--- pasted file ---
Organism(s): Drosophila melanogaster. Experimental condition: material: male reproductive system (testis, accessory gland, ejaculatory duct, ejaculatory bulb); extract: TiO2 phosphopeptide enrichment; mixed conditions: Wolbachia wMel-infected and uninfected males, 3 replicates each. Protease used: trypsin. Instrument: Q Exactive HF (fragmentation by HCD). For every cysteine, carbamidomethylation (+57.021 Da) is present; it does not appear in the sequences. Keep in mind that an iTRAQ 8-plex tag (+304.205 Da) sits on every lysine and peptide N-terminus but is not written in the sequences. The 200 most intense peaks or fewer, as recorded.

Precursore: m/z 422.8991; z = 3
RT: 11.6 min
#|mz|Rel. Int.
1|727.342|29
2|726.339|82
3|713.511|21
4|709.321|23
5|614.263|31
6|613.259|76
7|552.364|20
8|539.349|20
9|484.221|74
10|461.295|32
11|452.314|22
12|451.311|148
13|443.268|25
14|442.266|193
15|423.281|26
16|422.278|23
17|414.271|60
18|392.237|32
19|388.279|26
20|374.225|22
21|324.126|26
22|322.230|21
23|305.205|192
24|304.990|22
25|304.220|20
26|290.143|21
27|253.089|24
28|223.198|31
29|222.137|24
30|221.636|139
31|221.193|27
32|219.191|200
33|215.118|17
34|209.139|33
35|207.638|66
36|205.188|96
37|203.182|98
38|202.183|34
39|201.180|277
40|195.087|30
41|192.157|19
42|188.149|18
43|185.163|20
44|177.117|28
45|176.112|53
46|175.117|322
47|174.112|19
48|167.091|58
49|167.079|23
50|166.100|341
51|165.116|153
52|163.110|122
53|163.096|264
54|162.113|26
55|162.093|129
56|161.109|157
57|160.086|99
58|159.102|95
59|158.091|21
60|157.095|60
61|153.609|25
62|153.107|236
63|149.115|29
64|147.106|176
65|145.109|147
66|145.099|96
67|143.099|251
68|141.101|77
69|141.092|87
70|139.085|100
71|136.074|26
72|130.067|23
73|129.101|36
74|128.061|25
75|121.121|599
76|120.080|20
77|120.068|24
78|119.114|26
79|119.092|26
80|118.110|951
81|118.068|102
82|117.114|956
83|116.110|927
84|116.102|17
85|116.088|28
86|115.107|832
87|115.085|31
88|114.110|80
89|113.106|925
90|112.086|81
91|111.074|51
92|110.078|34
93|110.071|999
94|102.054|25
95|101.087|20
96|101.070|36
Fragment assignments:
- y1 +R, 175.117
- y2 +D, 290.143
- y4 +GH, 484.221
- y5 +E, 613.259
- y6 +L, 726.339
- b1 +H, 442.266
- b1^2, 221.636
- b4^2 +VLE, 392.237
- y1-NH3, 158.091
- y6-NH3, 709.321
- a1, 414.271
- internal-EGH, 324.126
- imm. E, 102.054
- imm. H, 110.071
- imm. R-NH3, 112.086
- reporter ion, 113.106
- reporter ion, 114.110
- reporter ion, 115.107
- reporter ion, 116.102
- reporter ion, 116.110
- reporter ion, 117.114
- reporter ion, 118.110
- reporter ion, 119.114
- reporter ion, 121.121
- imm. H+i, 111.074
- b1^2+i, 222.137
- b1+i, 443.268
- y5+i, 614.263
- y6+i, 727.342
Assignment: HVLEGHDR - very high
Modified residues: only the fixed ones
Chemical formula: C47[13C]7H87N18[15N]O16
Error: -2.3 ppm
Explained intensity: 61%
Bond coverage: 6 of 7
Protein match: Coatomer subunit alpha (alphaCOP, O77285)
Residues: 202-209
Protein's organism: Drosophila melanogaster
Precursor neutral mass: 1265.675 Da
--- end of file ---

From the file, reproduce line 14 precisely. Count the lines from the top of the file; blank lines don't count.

10|461.295|32